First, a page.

Starlink’s Path to Success Part 2

SpaceX innovations have made Starlink *possible* but what will it take to make Starlink successful? In a previous post I discussed the need for SpaceX to increase the pace of satellite launches. In this post I’m going to talk about reducing the cost of the equipment.

Because Starlink satellites are in very low orbits, they move across the sky quickly and that means a Starlink customer needs an antenna that can track the satellites. There are a few ways to accomplish this tracking, including motors that mechanically steer the antenna(s) to follow the satellites. But that’s not the rout SpaceX took for Starlink. Instead, SpaceX designed a solid state phased array antenna which can digitally track the satellites without physically moving the antenna. (Note: the Starlink antenna does have two motors for aiming but those are only used for the initial pointing of the antenna so that customers don’t have to worry about how to aim, or hiring a professional installer. Once it’s pointed in the optimal direction, the motors shut down.)

The challeng SpaceX faces with this approach is cost. A phased array that talks to satellites hundreds of miles away is not a cheap endeavor. Estimates are that SpaceX’s costs for the first generation of this antenna are around $2,500 per unit. That’s a pretty steep price for a consumer to pay for equipment (though, no doubt, there are some people desperate enough for better internet service to happily pay that price.) SpaceX has chosen an equipment price of $500 and so each customer that joins Starlink is costing SpaceX about $2,000 in up front subsidies.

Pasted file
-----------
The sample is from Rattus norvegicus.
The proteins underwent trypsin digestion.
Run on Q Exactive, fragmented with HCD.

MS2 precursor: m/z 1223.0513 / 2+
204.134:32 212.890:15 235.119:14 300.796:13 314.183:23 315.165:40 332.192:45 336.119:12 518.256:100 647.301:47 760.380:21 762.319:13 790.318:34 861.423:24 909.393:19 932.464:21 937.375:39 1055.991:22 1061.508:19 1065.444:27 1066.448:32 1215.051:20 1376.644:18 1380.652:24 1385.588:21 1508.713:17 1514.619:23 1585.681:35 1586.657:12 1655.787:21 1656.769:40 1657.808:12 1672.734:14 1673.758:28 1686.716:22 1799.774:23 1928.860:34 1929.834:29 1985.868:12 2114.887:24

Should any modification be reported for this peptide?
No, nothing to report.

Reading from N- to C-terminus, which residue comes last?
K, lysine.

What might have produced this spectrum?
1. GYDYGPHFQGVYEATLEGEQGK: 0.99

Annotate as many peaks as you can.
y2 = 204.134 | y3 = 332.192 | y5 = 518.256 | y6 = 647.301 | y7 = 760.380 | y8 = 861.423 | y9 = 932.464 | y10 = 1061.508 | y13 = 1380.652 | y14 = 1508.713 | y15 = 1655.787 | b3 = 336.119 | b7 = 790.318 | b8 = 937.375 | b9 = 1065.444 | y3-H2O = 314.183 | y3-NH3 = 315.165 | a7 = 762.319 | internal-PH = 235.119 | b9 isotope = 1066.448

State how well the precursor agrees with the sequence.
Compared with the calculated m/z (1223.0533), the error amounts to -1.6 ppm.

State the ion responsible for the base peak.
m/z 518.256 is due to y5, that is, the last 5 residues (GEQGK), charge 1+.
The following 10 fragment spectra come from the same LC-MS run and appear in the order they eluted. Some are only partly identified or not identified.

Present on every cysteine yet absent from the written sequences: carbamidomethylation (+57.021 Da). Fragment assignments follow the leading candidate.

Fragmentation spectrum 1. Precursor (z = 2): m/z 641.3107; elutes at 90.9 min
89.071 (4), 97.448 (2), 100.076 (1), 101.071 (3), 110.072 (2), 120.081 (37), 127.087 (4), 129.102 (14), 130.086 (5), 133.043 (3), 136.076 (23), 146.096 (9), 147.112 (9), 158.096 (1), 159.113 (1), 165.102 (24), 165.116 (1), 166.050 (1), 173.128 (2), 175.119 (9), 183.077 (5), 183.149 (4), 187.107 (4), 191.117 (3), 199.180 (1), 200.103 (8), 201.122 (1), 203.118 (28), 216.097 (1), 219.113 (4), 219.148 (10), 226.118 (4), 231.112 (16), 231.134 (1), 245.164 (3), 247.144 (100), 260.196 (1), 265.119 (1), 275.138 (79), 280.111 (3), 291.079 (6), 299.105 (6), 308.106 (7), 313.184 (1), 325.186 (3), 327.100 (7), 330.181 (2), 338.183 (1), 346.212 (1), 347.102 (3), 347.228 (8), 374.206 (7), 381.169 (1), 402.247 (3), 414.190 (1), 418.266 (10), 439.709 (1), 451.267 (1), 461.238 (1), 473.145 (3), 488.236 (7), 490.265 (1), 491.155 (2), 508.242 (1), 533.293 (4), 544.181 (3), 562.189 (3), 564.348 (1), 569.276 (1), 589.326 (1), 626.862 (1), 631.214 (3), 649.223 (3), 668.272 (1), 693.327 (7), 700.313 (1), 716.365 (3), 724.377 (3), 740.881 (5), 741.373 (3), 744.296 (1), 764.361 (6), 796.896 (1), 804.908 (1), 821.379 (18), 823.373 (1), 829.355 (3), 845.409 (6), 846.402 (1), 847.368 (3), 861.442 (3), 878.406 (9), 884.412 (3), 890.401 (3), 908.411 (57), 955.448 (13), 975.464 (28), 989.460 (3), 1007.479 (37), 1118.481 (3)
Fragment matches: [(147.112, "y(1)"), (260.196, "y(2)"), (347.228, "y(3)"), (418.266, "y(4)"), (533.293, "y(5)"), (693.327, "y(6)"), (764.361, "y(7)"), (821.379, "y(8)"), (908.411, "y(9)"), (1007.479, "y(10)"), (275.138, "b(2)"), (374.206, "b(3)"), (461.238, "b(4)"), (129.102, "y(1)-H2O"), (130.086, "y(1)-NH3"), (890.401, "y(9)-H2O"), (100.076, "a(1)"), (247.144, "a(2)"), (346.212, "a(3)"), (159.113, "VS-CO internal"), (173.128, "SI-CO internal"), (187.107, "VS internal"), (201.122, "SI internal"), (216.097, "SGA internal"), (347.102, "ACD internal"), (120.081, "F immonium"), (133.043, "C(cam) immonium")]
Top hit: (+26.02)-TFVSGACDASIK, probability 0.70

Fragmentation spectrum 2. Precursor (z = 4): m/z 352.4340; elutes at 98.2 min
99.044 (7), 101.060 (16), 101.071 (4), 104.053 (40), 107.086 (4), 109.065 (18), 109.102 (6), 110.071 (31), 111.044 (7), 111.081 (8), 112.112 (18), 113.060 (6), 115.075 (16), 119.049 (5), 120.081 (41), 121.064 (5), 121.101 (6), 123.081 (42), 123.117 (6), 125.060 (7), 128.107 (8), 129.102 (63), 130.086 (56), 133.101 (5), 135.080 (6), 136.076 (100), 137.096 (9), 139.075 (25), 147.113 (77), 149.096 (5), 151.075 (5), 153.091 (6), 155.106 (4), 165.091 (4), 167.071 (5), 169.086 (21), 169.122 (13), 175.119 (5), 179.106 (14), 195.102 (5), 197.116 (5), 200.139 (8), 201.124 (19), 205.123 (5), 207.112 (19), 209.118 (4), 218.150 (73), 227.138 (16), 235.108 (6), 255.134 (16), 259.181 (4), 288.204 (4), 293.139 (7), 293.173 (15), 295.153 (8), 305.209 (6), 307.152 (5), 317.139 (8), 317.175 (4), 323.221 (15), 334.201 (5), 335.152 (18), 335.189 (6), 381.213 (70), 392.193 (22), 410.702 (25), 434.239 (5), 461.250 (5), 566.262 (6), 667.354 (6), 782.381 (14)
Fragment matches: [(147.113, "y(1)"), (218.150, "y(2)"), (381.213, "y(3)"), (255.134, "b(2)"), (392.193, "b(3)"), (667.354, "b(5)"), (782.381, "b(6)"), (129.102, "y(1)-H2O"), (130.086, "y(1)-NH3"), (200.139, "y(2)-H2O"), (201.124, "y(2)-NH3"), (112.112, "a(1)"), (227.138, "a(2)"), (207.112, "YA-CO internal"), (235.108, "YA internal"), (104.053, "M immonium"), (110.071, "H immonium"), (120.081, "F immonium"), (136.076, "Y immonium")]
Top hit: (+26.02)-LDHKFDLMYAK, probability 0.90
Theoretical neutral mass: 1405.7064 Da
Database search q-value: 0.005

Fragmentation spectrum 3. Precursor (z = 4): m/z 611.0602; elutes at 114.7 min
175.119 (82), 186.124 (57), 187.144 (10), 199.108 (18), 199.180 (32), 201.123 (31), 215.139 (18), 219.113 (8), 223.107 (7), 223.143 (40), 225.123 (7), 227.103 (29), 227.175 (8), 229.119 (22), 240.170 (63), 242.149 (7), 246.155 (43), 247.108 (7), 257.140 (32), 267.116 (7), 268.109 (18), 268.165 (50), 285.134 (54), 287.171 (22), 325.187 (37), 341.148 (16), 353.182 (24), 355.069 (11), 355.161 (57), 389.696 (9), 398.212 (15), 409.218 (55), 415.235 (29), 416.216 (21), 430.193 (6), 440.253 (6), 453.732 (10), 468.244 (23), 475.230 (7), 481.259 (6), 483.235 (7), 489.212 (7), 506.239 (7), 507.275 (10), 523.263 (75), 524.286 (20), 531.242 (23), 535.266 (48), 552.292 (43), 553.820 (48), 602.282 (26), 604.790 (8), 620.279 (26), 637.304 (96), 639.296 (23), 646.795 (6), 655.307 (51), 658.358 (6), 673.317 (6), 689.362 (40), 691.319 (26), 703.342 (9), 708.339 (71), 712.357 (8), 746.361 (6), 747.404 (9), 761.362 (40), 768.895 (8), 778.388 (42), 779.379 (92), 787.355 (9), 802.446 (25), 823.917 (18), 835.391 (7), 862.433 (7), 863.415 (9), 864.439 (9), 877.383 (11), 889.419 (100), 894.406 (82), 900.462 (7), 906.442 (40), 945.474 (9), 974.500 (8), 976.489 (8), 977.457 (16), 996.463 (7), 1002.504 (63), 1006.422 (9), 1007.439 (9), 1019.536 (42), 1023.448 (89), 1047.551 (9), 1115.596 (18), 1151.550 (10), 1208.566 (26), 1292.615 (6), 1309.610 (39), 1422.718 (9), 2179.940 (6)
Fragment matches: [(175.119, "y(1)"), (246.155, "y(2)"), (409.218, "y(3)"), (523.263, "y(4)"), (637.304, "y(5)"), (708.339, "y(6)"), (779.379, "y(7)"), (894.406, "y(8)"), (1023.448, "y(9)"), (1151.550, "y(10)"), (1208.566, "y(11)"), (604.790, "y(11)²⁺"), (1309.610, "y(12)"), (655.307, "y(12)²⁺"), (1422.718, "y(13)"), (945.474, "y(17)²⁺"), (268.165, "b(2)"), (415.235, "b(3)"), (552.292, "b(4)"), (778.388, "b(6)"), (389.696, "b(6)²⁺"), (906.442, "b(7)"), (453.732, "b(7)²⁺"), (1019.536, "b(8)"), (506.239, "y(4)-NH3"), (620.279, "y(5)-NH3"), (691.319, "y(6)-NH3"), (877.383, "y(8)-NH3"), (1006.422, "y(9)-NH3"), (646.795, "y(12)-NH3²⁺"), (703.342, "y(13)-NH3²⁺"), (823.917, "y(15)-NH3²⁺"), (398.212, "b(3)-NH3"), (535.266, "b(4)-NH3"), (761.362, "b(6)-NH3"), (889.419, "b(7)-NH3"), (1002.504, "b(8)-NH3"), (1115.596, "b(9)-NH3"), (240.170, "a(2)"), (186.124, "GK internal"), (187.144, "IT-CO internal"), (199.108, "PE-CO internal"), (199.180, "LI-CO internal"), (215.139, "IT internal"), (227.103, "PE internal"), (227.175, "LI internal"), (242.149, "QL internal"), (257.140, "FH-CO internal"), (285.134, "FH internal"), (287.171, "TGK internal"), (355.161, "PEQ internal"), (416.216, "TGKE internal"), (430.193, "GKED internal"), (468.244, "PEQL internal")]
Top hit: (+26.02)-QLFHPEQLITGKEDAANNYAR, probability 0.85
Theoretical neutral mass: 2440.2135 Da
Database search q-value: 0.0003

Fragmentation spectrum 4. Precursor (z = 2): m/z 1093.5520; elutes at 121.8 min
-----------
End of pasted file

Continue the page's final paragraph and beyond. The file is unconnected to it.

I think SpaceX has a short term plan to drive the costs of the phased array antenna down pretty dramatically simply by producing them in higher volume — not changing the design significantly. A next generation antenna might garner further savings through better miniaturization and design, but I think it will be cheaper suppliers, and assembly efficiencies that come with high volume that will make the most impact in the near term.

Because SpaceX chose to build a computer for an antenna (it even has an ARM CPU, along with a GPS chip, power management, and the phased array which is a bunch of RF ICs on a large PCB) we can expect the price to come down with time and new technology generations — just like laptops and phones become more capable and more affordable every year. In 5 years or so I think the antenna cost problem will be well in hand.

So, today every new Starlink customer costs SpaceX about $2,000 and with a monthly service fee of $99 that customer will not become profitable for almost two years. That’s a long time to wait for profits to start rolling in but SpaceX is in a race for customers with several other low Earth orbit internet constellations — mostly OneWeb and Amazon’s Kuiper, so I think they’re going to have to deal with this negative for the immediate future while production ramps up from tens of thousands of units to hundreds of thousands and then millions.

(It’s also possible that SpaceX will open Starlink to businesses and governments where they may not need to subsidize the antenna and in fact the price to large organizations could actually end up subsidizing residential consumers’ equipment.)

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